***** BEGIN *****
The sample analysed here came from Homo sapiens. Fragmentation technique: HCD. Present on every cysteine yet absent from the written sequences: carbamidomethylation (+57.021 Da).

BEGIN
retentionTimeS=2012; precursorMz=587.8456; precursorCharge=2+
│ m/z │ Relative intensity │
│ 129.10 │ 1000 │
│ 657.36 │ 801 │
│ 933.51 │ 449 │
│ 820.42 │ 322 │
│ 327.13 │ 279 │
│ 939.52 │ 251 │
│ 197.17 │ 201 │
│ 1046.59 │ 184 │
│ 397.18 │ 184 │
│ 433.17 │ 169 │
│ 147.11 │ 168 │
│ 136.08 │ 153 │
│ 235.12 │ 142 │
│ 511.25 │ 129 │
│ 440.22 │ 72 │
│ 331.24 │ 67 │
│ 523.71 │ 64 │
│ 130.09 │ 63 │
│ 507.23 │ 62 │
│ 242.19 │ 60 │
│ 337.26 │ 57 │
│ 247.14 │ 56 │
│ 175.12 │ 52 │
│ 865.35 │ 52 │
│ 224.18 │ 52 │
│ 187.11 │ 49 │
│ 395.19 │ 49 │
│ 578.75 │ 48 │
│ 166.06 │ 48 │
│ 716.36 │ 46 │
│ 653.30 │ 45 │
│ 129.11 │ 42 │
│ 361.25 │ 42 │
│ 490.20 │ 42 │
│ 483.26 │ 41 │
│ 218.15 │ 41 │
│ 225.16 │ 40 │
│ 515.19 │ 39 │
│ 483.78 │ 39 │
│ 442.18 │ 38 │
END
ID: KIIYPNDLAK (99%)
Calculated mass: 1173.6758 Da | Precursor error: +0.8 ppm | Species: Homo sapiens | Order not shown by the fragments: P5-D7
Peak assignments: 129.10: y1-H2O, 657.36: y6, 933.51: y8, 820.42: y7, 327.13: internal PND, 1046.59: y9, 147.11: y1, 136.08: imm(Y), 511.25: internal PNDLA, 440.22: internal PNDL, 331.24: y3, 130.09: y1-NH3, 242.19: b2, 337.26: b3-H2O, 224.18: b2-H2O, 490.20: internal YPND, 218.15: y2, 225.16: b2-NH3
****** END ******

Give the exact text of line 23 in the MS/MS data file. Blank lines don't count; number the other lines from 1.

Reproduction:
│ 507.23 │ 62 │